Hopefully the folks at those outposts survived. The New York Times story is very vivid (if you want to know what life aboard a wreck is like) and captures the Philippines utter unpreparedness to maintain sovereignty under a well-resourced, continuous foreign blockade, or as the reporters put it, a “cabbage strategy”, enveloping reefs in a blanket of Chinese fishermen, Coast Guard and Navy ships:
There can be no question that the cabbage strategy is in effect now at Ayungin and has been at least since May. General Zhang, in his interview several months ago, listed Ren’ai Shoal (the Chinese name for Ayungin) in the P.L.A.’s “series of achievements” in the South China Sea. He had already put it in the win column, even though eight Filipino marines still live there. He also seemed to take some pleasure in the strategy. Of taking territory from the Philippines, he said: “We should do more such things in the future. For those small islands, only a few troopers are able to station on each of them, but there is no food or even drinking water there. If we carry out the cabbage strategy, you will not be able to send food and drinking water onto the islands. Without the supply for one or two weeks, the troopers stationed there will leave the islands on their own. Once they have left, they will never be able to come back.”
For the uninitiated, that is called a blockade. The Philippines are already stretched to the limit–back in October, Chinese pressure had forced resupply to a halt at the Sierra Madre and resupply was becoming sporadic at other, larger Filipino posts. The soldiers manning the old vessel were already reduced to fishing to survive. Haiyan/Yolanda recovery efforts will only eat away at any of the few reliable Filipino logistical assets available for island support, offering China a real opening to grab more territory.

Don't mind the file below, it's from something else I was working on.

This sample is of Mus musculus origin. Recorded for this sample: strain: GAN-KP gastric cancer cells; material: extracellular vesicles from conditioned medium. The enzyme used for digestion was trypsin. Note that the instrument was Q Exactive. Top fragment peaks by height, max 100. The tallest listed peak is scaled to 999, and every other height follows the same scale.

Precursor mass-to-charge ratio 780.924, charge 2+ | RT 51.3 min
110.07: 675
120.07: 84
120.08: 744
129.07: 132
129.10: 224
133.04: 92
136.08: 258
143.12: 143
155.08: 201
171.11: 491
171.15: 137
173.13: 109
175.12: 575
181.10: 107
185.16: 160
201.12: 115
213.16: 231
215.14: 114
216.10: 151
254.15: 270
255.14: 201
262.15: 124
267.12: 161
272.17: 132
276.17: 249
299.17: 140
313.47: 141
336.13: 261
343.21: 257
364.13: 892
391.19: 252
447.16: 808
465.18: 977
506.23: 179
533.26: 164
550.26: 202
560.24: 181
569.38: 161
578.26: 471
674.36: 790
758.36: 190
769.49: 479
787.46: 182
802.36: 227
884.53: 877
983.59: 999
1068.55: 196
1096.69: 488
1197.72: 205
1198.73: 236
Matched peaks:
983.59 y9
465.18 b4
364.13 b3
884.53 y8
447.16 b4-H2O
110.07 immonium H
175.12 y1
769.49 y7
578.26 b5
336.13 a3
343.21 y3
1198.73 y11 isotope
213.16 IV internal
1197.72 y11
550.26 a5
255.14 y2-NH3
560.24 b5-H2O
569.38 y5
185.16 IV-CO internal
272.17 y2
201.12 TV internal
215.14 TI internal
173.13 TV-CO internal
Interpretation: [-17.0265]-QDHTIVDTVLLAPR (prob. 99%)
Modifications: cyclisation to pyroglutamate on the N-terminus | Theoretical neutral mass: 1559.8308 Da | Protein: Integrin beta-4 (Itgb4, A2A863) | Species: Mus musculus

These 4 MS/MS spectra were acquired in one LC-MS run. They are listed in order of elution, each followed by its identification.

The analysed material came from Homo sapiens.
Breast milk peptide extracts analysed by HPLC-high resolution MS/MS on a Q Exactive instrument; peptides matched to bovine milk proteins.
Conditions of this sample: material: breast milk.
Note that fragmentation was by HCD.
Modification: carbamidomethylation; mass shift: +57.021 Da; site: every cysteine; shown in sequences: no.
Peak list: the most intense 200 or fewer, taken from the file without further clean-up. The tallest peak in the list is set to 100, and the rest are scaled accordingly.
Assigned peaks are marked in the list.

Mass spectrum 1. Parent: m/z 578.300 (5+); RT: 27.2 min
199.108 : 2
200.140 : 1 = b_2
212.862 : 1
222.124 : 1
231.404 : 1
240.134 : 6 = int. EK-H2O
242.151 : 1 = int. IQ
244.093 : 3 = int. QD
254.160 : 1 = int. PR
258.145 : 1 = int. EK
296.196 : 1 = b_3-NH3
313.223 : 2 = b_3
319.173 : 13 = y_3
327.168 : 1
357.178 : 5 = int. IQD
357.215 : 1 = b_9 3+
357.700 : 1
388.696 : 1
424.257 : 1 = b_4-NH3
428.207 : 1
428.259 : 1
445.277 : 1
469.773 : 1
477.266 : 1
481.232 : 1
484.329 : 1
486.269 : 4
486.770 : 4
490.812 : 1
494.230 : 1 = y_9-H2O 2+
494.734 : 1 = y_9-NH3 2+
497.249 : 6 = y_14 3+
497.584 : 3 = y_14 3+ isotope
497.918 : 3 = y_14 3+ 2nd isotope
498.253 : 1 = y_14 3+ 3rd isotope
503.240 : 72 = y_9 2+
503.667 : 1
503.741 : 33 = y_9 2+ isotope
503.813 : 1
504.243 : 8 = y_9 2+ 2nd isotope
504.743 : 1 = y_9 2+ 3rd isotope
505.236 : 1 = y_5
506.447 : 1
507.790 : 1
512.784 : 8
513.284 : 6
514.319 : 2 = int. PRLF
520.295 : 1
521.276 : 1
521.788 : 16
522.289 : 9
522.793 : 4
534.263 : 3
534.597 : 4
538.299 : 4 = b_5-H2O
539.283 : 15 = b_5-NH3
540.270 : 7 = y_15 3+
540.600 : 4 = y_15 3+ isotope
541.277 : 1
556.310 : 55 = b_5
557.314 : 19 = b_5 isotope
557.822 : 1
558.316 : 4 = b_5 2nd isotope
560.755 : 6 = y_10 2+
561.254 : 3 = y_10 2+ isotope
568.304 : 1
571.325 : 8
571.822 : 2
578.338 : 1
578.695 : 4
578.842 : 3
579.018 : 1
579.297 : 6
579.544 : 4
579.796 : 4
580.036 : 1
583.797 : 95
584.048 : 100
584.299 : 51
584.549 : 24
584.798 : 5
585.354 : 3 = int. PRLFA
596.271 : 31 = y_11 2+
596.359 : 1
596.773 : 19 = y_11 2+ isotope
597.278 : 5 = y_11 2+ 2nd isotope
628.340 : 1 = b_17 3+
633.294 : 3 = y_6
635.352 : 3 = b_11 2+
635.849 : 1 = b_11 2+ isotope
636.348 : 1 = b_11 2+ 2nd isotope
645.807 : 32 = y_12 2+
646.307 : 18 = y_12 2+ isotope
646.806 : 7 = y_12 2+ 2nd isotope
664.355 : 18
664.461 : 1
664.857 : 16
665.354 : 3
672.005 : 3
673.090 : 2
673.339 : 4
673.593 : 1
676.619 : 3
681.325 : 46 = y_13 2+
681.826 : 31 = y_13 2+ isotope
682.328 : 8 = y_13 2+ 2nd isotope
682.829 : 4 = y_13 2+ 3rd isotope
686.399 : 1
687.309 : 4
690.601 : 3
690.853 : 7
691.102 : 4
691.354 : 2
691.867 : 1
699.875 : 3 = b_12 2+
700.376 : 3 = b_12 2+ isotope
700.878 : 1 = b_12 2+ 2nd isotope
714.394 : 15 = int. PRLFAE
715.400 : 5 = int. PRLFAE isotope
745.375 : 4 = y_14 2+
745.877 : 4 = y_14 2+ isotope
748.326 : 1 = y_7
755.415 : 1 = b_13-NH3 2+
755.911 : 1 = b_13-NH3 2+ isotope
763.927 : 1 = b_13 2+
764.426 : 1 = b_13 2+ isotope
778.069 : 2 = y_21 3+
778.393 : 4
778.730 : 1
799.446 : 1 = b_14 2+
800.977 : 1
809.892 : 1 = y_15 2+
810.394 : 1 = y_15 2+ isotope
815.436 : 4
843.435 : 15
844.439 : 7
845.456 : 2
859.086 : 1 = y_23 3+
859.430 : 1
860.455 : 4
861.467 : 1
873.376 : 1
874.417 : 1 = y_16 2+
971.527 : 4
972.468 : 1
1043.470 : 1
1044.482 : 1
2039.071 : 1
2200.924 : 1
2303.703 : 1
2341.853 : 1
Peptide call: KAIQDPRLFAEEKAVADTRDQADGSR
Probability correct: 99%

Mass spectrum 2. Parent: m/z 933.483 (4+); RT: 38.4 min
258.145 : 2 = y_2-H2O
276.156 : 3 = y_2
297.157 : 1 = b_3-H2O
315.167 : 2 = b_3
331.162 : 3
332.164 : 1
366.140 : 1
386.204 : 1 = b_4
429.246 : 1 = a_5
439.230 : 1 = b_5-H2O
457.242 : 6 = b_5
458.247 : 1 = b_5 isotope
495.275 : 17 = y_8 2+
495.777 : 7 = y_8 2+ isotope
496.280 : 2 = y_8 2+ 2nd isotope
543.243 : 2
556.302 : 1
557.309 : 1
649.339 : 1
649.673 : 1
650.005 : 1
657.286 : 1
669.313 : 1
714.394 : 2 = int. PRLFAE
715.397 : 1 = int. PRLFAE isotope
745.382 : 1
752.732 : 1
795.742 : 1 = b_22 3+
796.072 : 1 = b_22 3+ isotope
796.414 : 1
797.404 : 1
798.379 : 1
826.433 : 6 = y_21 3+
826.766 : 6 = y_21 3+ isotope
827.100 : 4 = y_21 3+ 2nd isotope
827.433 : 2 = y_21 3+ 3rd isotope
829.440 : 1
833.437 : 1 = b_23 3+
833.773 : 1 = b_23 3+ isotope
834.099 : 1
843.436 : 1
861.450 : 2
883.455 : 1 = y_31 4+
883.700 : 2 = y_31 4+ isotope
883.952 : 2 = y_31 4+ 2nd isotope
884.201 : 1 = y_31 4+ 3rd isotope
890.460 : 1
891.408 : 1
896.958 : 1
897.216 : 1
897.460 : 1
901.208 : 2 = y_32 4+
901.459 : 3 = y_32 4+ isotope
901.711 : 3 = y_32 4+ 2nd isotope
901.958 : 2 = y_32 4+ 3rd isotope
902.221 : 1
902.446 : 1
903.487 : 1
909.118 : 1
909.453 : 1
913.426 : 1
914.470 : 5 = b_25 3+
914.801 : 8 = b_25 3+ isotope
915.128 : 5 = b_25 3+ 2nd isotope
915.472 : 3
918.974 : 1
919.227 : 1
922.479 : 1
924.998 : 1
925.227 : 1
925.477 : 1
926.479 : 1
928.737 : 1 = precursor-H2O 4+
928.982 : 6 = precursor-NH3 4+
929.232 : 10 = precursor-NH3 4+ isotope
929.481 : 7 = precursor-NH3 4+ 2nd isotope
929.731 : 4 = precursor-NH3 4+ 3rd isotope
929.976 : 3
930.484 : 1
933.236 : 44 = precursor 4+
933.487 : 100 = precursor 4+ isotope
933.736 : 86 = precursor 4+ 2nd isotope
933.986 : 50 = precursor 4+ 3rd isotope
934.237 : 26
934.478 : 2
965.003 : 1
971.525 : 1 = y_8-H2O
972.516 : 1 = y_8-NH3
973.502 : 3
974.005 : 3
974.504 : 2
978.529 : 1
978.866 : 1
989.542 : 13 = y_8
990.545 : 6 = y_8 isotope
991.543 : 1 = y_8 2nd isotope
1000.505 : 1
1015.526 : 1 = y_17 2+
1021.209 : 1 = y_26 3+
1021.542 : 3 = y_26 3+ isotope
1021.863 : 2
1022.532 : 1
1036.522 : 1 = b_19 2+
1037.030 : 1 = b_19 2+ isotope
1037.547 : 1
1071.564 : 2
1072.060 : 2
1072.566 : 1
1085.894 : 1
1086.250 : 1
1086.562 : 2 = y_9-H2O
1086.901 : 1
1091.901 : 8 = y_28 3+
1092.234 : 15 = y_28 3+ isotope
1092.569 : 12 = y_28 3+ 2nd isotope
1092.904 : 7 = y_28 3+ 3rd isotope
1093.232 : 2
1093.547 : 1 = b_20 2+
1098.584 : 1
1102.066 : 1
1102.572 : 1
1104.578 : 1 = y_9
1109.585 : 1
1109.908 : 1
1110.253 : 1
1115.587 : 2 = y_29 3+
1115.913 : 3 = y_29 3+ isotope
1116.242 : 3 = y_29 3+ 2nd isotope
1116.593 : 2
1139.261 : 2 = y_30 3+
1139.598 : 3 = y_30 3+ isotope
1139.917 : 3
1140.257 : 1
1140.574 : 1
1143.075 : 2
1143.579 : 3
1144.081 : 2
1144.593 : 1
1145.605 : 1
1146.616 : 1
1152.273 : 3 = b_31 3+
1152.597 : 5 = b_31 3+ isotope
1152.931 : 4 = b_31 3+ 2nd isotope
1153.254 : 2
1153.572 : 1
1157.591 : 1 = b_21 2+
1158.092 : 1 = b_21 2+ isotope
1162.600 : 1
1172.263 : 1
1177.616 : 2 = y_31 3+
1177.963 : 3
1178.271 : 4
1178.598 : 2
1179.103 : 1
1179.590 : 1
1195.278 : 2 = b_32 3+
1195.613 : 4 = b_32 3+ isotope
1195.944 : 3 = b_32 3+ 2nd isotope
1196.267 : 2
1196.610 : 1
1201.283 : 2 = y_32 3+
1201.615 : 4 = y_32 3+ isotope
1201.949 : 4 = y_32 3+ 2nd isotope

Rather than wait for China to seize the islands, it is time for the U.S. to get out there, do a safety check, help the Filipino soldiers build up some MRE stockpiles, refresh their communications equipment, and, if possible, arrange safer, more habitable living arrangements (time to take a page from the Chinese playbook, eh?). Failing that, it just would be strategically wise to push China into making her intentions clear on the international stage, and get these long-standing unofficial and deliberately “overlooked” island blockades recognized for what they are.
Such a move would also make it very clear that America’s “pivot” to the Pacific is real, and that the U.S. (and, say, Japan) will not hesitate to brush China back from the plate a bit.
I propose this because the current non-confrontational path is not working. Regional progress in favorably resolving the South China Seas–in developing a Regional Code of Conduct, or a path forward in maritime border disputes–will be only be made in a crisis. And I, for one, prefer stoking some smaller, more easily managed and more easily defused crises than by staying passive. Why give China the initiative to spark a crisis when the tactical situation suits? Inaction is, frankly, dangerous. By allowing China the luxury of waging undeclared blockades and creeping non-aggressive aggression, the world only stokes China’s apatite for geopolitical risk and opens avenues for a far higher-stakes miscalculation. A risk taken now will help prevent a larger risk later.
It is time for the U.S. to make a move.